So, there’s a bump on your tongue and you’re wondering how to get rid of it.
Well, the first thing you should know is that those annoying sores that you get inside your mouth, especially the tongue, is no cause for you to worry. Sure, they could be highly irritating and even painful at times, but tongue sores are nothing serious.
On the other hand, there’s also oral herpes. Otherwise known as tongue herpes, these sores are different from your regular bump, but are still not at all that serious. Yes, today’s world has made herpes such a target for discrimination, treating people who have it like some sort of bogeymen, but that’s only because movies, TV, and all those opportunistic pharmaceutical companies are trying to come up with a way to shill their wares.
We’re going to tell you right now: herpes is as common as the occasional rash you get from fabrics; it’s not much cause for alarm.
In truth, half the adult population of the United States of America alone has this overly mocked virus. In any case, allow us here at Beautisdom to help you understand everything you need to know about oral herpes so that perhaps you can become enlightened to how exaggerated the media and pharmaceutical companies could be.
It may sound more off-putting than it actually is (and it is), so let’s first find out what all the fuss about this virus is about.
Oral herpes is an infection that comes from the HSV-1 (Herpes Simplex-1 Virus), which causes blisters to form in and around the mouth. Most commonly, oral herpes appears on the lips, but your gums, cheeks and your mouth’s roof can also have these.
You can also distinguish them from ordinary sores and blisters, which makes them easy for medical experts to identify and counter. However, you should know that the HSV-1 doesn’t always result in mouth blisters, as it could manifest in different ways.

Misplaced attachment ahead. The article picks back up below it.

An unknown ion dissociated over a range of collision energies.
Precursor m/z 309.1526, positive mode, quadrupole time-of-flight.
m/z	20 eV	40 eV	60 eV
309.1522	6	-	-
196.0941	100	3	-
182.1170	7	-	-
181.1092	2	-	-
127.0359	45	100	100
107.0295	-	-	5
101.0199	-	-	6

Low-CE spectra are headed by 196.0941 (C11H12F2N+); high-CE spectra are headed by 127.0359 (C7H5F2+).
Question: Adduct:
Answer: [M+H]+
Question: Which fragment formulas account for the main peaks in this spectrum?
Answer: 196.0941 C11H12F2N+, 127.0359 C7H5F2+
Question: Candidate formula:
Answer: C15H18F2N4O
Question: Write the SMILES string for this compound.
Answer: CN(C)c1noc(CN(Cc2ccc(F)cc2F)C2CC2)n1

Depending on the person, oral herpes can appear in different degrees of severity. At its most common, an outbreak of blisters will appear from 1 to 3 weeks after a person has contracted the HSV-1. There are even cases where it takes less than a week for these irritating sores to appear.
And, if you’re wondering how long it takes before they disappear, then the answer to that is about three weeks.
The blisters that appear because of oral herpes are cold sores, meaning that “herpes” points to the virus and not the symptoms (that’s the aforementioned cold sore). These usually appear around the lips, particularly between the upper lip and the nose, or even go so far as the inside of the nose or as low as the chin or neck.
You can find out if you’re about to have an outbreak, too. A few days before the blisters appear, you’re going to feel a burning sensation and itchiness around the area that’s infected. Apart from that, here are a few more telltale signs:
- you can even get a fever
- your gums may bleed
- you’ll have muscle aches
- You can have sore throat
Now, those may seem overwhelming, and we won’t blame you for thinking so. But, believe us when we say that this is nothing compared to other viruses. The thing is, herpes is one of the mildest viruses out there.
More often than not, the symptoms we just mentioned will continue until the outbreak has fully passed. About 2/3 of oral herpes cases exhibit these signs.
However, there are those unusual cases where a person may have the virus but not show any symptoms at all. This is called an asymptomatic infection and is made possible by various factors, such as the person’s constitution and the particular type of HPV-1 he or she contracted.